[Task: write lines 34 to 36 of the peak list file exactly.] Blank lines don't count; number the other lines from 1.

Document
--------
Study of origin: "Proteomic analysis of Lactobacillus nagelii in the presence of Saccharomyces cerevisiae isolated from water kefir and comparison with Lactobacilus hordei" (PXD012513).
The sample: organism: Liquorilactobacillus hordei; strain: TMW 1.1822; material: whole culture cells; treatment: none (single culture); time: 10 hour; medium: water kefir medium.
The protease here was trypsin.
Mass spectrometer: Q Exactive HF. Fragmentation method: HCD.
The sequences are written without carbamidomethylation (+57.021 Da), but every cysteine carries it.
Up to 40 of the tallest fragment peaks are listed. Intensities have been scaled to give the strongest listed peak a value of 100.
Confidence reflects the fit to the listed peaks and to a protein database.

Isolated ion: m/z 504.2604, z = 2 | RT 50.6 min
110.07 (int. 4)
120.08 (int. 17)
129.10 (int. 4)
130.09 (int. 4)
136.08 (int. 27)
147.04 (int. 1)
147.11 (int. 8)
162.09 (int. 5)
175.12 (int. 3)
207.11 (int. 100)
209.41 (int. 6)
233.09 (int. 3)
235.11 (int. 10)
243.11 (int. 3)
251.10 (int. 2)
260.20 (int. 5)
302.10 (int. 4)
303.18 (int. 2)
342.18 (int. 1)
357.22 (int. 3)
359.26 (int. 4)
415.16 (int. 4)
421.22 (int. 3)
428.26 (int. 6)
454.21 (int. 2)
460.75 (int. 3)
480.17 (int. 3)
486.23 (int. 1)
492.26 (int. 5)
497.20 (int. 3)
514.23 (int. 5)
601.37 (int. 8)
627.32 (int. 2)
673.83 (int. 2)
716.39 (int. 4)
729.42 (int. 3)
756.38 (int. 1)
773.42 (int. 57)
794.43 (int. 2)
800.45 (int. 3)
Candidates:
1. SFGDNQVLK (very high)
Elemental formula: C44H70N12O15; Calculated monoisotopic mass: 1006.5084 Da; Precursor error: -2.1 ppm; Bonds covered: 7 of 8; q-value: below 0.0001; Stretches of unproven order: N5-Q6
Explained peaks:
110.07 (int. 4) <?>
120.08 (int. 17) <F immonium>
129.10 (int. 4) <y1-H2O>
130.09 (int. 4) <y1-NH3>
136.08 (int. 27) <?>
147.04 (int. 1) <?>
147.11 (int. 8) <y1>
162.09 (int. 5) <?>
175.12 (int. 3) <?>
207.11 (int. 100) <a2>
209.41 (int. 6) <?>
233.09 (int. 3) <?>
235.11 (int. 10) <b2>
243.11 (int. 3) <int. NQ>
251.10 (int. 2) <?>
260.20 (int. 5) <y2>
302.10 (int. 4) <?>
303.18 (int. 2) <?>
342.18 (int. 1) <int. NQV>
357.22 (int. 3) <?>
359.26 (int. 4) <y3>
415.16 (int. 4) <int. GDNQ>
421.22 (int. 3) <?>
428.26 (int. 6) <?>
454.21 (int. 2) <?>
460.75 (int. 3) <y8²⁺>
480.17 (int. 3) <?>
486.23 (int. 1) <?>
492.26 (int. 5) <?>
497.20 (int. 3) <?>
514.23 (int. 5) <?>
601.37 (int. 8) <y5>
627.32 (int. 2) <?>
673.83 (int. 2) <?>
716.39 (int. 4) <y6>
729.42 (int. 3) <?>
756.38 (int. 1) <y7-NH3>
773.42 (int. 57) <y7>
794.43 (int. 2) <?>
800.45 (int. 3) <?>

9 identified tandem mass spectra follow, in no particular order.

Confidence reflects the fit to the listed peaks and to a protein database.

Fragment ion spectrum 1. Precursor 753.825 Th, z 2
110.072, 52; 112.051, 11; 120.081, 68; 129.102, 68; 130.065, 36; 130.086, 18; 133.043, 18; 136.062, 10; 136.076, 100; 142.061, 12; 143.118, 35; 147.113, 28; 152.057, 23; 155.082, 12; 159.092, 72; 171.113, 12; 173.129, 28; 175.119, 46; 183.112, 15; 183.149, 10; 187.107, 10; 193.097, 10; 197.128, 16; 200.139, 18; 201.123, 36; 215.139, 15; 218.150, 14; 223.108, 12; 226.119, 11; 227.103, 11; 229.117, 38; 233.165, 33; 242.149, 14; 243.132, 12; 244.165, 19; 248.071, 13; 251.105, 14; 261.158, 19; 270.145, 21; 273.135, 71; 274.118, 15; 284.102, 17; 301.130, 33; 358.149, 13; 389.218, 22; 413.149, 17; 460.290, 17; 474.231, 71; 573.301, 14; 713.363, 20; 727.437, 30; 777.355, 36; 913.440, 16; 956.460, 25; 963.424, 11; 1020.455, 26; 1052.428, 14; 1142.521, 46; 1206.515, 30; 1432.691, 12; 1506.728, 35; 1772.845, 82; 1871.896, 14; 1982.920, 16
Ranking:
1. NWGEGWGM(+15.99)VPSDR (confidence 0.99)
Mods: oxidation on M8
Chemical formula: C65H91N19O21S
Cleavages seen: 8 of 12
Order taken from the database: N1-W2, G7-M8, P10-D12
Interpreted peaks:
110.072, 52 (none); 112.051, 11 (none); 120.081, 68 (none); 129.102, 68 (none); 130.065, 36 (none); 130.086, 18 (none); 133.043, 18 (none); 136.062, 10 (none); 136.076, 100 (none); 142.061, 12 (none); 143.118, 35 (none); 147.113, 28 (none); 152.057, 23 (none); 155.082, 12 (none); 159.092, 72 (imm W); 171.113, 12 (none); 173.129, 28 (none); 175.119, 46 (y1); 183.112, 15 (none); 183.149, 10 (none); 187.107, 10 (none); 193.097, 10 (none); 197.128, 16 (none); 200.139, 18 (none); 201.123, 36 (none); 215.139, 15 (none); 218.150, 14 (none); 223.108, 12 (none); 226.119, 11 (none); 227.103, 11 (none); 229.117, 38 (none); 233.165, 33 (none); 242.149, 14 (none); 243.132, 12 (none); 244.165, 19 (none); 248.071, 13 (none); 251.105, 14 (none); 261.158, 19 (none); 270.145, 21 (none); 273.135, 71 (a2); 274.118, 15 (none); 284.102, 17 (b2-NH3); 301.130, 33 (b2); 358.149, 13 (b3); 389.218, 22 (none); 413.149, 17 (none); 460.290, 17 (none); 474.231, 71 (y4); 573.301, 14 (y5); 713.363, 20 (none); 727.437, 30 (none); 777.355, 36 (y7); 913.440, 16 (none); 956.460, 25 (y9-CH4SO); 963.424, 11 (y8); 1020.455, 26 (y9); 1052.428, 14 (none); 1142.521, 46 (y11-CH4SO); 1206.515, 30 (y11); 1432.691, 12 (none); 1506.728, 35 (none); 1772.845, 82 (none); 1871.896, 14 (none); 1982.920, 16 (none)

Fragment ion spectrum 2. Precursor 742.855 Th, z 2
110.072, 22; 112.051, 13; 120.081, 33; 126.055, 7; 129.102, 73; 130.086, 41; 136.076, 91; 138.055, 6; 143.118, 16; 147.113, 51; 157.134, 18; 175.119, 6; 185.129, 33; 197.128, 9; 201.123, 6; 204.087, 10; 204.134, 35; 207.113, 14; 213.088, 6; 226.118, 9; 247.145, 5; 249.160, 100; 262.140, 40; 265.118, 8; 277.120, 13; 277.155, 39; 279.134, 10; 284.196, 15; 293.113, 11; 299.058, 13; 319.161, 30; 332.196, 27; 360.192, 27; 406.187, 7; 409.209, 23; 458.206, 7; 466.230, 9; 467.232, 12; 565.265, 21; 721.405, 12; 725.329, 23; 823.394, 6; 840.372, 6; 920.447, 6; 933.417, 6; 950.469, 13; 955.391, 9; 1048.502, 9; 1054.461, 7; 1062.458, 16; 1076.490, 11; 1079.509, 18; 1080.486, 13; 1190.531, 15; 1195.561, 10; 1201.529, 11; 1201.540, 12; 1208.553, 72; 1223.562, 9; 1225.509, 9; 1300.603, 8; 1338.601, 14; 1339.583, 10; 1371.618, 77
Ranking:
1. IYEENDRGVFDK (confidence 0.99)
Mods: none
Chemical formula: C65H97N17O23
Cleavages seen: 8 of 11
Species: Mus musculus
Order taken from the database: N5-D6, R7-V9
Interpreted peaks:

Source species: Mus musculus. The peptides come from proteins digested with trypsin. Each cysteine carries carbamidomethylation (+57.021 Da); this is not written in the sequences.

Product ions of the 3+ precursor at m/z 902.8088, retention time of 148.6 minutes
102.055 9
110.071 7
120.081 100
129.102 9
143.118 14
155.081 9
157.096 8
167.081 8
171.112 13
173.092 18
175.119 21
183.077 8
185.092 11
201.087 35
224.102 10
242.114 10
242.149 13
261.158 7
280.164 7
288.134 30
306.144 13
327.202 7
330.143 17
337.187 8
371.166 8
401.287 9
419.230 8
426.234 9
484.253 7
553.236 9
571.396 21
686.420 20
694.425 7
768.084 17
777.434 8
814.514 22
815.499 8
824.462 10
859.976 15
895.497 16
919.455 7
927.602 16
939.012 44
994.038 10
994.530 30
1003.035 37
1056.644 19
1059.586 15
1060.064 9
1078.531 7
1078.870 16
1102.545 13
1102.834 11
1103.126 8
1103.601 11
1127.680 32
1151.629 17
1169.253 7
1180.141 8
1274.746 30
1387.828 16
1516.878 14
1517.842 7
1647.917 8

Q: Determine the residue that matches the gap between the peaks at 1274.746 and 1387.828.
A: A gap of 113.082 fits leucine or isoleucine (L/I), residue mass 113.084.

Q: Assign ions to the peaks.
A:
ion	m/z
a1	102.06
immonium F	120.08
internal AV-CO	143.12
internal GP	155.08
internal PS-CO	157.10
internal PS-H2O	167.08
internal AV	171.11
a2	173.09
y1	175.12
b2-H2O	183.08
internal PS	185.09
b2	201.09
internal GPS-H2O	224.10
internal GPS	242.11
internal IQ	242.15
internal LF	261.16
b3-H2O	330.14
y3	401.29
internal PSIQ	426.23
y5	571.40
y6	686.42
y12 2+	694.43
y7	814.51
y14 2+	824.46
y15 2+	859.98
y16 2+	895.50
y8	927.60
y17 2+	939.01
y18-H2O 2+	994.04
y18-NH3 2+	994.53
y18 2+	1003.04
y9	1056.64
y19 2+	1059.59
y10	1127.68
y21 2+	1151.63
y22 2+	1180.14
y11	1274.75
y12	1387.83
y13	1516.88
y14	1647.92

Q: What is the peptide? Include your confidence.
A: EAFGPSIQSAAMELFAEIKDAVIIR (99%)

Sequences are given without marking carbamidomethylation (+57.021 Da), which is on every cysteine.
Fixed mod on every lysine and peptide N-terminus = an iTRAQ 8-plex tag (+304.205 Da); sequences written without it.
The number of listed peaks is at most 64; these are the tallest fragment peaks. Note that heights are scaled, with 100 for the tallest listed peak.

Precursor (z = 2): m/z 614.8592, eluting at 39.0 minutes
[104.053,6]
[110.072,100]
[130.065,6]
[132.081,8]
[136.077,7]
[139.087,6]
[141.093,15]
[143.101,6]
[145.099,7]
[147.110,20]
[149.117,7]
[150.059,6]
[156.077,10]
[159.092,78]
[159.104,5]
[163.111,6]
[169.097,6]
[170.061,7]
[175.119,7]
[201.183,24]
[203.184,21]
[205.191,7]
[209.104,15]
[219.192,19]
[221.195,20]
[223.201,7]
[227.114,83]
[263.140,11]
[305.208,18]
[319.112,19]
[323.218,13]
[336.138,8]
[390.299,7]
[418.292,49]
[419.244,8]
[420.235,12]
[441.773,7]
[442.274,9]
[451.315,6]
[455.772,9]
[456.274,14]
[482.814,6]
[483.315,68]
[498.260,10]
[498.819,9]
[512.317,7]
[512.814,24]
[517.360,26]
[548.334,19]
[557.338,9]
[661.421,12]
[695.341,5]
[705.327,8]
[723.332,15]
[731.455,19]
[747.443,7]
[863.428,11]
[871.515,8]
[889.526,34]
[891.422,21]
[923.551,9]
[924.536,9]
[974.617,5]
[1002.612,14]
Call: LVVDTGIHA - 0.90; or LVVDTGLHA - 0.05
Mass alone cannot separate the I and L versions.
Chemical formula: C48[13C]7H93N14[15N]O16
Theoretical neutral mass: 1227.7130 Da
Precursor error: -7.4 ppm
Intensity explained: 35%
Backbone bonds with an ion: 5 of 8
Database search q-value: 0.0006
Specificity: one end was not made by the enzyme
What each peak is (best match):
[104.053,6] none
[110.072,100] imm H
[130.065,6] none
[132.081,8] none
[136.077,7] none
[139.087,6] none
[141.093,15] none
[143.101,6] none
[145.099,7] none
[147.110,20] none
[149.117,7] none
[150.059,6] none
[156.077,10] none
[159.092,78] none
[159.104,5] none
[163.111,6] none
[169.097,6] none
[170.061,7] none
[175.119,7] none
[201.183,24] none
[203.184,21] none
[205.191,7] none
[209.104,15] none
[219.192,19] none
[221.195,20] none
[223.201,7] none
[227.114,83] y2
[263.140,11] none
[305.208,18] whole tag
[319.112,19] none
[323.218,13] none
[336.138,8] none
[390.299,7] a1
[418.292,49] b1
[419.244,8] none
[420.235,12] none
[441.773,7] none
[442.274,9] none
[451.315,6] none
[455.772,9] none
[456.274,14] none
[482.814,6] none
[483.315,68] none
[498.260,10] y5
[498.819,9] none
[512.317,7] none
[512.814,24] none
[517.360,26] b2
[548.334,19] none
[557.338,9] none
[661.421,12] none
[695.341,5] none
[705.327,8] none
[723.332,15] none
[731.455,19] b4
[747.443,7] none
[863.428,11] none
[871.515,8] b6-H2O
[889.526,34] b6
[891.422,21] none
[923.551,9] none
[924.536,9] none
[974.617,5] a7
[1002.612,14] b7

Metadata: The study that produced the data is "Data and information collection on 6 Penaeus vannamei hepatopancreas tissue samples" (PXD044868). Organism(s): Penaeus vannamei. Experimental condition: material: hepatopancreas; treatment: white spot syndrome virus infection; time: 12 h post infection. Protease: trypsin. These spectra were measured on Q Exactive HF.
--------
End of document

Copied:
460.75 (int. 3)
480.17 (int. 3)
486.23 (int. 1)